So it’s a rare supporting character that actually breaks through to become someone interesting. Gwen Taylor manages it as Bennett’s Mam, kept at arm’s length by him even with his fondness for her, and so perhaps suggesting that the relationship with Miss Shepherd had some root in familial guilt. And Cecilia Noble’s social worker comes closest to interrogating Bennett’s actions with any degree of insight but only to a very limited degree as writer and director collude to keep things from digging too deep.
In recompense, there’re flashbacks into Miss Shepherd’s past which seek to give context and an odd sub-plot with Jim Broadbent trying to do threatening which doesn’t really pay off, but at its heart, The Lady in the Van is by far at its best when it is a whimsical comedy anchored by two cracking performances from Alex Jennings and the truly extraordinary Dame Maggie Smith.


TV Review: Life in Squares

“We’re living in extraordinary times Virginia”

I think Rachel Freck and I would be very good friends, given the exquisite job she did in casting BBC1 miniseries Life in Squares very much according to my preferences. Phoebe Fox and Eve Best, Lydia Leonard and Al Weaver, James Norton and Rupert Penry-Jones and Elliot Cowan, plus bonus Deborah Findlay and Emily Bruni amongst many more – the stuff of my dreams. So I was already very well-inclined towards this retelling of the travails of the Bloomsbury set, written by Amanda Coe and directed by Simon Kaisjer, before it had even started.
Fortunately it also delivered well over its three hour-long episodes, giving us costume drama with a bit of a difference (and a smattering of raunch as its publicity campaign unnecessarily blurted). Kaisjer’s vision was less opulent fantasy than lived-in reality, albeit through an artistic filter, and so handheld camerawork mixed with everyday costumes to achieve this more rooted ethos. And Coe’s script putting one of the lesser celebrated of the set – Vanessa Bell née Stephens – at the heart of the narrative gave the narrative the freedom to stretch out across multiple timeframe, remaining fresh all the while.

Where the series really excelled is in showing the exhilaration that this group of creative spirits got from forming their own bubble within society, the freedom that it engendered for both its women and men to be as sexually ambiguous and adventurous as they liked. And then having created their ideal lives in pursuit of essentially individual freedom, tracking how it wasn’t always what it cracked up to be, especially once the next generation came into the picture, further complicating an already complex network of fiercely emotional connection.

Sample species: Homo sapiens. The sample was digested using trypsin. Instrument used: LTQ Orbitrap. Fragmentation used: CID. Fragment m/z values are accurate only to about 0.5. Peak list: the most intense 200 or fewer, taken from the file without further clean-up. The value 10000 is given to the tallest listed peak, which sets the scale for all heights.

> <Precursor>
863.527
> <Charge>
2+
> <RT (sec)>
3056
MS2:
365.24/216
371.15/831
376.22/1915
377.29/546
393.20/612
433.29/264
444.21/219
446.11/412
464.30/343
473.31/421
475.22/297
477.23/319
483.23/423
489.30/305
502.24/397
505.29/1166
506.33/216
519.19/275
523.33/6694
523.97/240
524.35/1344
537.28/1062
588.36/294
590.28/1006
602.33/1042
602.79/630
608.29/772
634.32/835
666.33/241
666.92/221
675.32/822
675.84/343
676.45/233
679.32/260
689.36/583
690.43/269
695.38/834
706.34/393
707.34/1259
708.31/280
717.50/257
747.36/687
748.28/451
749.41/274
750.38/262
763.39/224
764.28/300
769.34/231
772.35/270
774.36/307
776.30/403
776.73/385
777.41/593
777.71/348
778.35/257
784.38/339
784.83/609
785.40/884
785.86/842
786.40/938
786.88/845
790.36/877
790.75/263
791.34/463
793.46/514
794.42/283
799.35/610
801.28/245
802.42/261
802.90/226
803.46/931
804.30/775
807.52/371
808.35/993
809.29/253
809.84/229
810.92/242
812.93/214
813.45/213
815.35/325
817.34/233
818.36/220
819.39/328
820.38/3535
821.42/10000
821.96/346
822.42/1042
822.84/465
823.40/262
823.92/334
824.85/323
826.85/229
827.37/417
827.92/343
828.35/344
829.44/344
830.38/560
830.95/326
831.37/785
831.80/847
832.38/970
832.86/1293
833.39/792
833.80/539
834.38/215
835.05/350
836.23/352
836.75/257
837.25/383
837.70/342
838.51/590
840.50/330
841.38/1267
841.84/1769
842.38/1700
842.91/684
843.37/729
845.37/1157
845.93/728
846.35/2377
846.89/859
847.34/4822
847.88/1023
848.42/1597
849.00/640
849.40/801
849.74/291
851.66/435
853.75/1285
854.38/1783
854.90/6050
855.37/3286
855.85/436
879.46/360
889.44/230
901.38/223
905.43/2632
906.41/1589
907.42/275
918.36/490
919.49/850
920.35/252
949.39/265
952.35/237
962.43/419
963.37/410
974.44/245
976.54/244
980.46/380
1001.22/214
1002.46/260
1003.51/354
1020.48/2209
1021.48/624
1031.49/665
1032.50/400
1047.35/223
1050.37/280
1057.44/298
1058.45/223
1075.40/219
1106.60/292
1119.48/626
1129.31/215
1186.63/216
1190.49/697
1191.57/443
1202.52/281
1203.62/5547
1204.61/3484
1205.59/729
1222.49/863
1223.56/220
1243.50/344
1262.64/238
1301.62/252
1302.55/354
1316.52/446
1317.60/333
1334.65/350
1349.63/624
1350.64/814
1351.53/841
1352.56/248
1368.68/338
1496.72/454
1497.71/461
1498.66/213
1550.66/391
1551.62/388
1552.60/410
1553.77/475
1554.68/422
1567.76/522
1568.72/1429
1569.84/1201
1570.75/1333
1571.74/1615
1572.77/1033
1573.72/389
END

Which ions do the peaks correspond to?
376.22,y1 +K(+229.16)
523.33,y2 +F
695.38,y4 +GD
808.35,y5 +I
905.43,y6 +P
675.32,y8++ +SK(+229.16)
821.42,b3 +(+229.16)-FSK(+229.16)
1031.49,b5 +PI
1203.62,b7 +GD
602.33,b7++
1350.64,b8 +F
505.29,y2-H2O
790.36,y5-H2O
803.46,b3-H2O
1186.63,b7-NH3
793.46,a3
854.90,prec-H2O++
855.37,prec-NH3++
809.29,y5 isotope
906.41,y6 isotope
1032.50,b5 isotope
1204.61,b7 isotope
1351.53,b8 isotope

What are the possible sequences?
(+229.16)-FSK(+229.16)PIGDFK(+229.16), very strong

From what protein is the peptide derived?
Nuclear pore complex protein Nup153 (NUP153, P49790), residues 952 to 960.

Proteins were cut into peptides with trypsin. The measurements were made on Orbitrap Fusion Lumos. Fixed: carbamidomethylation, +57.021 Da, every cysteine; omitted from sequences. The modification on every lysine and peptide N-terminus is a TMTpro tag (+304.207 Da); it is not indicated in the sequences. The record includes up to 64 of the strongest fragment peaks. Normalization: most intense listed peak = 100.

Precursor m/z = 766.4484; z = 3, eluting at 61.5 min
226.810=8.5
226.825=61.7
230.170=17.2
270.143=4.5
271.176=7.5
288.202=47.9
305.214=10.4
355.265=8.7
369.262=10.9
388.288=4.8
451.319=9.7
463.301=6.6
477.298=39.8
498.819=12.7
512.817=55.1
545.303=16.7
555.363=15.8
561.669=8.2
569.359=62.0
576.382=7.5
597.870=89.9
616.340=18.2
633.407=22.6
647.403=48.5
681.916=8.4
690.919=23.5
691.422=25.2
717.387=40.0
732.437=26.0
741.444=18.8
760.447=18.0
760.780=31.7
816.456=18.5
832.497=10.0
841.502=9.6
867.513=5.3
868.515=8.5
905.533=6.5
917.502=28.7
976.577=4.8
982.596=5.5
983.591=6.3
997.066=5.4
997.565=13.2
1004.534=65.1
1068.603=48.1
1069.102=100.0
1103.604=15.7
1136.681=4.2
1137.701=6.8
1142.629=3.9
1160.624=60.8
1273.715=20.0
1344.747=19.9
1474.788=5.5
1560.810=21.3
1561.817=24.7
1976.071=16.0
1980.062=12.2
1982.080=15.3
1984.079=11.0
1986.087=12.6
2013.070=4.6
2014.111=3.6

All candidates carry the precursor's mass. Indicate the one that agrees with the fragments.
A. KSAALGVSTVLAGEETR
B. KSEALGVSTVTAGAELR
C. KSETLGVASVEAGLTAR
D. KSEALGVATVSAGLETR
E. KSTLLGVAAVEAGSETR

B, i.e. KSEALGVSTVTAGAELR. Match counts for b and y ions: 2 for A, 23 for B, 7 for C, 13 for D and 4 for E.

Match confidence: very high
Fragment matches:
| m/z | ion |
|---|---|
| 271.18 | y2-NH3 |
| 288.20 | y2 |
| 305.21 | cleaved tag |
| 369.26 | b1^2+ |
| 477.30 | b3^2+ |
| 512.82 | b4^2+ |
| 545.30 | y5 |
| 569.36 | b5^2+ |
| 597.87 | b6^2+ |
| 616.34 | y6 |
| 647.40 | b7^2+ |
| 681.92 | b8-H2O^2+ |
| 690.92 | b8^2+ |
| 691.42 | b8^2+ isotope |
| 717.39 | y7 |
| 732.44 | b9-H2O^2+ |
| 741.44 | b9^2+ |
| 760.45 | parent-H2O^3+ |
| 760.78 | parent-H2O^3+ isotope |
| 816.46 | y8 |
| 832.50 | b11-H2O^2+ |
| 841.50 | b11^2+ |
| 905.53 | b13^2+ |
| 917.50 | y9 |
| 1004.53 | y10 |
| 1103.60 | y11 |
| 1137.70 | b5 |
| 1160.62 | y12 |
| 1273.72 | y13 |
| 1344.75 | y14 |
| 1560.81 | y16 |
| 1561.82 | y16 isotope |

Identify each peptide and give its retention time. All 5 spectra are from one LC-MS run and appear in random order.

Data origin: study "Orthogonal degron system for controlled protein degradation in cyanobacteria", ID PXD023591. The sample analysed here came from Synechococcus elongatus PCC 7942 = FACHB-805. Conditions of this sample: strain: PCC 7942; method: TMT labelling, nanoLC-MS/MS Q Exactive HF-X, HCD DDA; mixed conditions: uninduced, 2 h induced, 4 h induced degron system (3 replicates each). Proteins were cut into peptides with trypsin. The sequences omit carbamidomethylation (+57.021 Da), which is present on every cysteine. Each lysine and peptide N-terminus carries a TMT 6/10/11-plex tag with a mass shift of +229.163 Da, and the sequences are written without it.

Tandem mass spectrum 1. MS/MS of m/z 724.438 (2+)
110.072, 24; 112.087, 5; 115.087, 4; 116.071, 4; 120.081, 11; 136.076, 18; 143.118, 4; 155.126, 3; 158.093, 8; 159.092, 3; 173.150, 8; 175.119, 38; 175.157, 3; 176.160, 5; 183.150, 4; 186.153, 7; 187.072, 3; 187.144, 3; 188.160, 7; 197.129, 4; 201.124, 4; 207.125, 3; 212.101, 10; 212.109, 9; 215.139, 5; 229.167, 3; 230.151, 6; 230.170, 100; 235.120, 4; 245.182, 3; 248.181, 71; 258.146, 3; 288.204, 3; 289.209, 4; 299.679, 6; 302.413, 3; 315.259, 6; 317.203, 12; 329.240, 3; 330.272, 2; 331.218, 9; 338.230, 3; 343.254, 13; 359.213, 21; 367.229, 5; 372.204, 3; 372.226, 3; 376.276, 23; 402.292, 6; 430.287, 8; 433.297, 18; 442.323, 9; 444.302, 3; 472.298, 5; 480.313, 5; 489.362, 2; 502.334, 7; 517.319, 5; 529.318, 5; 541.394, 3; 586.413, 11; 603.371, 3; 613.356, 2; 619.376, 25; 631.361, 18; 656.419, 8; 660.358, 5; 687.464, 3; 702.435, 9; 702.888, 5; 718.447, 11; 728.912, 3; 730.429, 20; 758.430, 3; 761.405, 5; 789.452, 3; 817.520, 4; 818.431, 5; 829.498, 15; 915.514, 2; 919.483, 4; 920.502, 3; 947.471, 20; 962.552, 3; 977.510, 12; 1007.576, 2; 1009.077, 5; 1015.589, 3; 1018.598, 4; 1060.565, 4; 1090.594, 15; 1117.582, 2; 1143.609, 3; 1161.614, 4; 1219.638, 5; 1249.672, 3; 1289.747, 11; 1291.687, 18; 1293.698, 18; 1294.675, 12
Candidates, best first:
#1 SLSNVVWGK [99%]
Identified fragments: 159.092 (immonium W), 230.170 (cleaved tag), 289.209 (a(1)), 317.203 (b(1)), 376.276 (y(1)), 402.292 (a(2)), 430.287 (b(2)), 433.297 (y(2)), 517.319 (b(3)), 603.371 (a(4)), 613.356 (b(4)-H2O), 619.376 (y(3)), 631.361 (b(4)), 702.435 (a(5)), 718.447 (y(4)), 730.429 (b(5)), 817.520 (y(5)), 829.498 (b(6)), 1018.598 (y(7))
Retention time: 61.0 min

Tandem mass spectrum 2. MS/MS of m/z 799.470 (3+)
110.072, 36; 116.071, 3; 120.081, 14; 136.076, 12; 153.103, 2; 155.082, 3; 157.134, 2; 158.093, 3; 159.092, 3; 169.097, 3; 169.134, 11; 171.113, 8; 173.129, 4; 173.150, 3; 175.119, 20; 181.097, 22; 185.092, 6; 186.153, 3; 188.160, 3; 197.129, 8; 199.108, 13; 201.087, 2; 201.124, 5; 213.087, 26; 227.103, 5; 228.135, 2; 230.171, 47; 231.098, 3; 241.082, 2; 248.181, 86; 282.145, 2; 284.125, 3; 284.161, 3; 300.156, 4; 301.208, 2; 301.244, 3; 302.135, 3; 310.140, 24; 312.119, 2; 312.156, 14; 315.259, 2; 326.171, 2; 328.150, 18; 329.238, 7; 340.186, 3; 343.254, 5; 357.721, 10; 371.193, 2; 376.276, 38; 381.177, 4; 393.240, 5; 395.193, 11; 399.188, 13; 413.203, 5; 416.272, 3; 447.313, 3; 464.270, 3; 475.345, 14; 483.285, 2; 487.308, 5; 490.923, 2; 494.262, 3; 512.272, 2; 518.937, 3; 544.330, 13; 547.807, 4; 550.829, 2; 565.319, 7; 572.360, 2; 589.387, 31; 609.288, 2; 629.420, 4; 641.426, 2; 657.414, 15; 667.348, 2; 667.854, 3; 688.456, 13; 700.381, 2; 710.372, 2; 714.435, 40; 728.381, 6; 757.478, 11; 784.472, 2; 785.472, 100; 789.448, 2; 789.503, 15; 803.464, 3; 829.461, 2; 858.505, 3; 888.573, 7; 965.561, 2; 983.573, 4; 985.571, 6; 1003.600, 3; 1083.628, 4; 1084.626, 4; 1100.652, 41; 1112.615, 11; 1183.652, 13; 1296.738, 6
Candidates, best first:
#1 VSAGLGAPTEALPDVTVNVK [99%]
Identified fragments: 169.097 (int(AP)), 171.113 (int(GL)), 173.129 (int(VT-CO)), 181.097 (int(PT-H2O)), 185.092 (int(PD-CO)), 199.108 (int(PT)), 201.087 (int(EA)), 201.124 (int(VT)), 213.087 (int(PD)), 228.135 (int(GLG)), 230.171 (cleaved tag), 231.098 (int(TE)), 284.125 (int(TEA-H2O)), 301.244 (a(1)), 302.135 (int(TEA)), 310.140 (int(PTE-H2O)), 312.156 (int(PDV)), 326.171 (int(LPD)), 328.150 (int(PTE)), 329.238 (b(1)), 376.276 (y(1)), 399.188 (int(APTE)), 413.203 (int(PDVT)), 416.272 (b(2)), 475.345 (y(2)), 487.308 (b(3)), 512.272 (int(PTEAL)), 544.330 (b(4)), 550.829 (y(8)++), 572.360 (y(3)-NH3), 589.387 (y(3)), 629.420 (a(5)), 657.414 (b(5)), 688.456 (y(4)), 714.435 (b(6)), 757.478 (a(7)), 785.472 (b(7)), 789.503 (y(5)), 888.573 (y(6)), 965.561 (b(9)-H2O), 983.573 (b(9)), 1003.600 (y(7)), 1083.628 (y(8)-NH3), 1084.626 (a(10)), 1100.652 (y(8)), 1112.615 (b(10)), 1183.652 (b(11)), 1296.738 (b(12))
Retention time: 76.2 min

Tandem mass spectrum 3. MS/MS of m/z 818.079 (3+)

Life in Squares did occasionally teeter on the brink of being overwrought but that flightily romantic nature was part of the appeal for me. From the moment the Stephens sisters, Phoebe Fox’s Vanessa (later Bell) and Lydia Leonard’s Virginia (later Woolf) shrug off their late father’s patriarchal stuffiness and enter the world of literary salons, torrid affairs, fluid sexualities and marriage (not necessarily in that order), the tangled web they wove was just achingly beautiful to behold, especially as the various individuals try to find their footing in the ever-shifting terrain of such sexual freedom.
Leonard’s gorgeously fragile Virginia, later finding safe haven in Al Weaver’s solid arms as Leonard Woolf as well as amusement with Emily Bruni’s Vita Sackville-West, has an illicit emotional affair with Sam Hoare’s handsome Clive Bell, which Fox’s Vanessa doesn’t approve of (being his wife) though she’s busy having a dalliance with James Norton’s luscious artist Duncan Grant, who is enjoying the company of his lovesick cousin Lytton Strachey (a brilliant Ed Birch) who is fine JUST FINE with just sex as Duncan has fallen harder for Edmund Kingsley’s JM Keynes and then later Ben Lloyd-Hughes Bunny – got it?!
There’s a lot to take in and initially, the flickers into ’20 years later’ are a little disorientating but by the final episode, all becomes clear and Eve Best, as the grown up Phoebe Fox erm Vanessa, gets her real chance to shine as her determination to lead her own life has to be balanced with that of her three children and the consequences of past decisions ricochet through time. When a show’s happy ending (of sorts) involves [spoiler alert] a woman getting together with her just discovered biological father’s former gay lover (Miles from This Life, who can blame her), one has to be glad that there’s nothing squares about the lives in Life in Squares.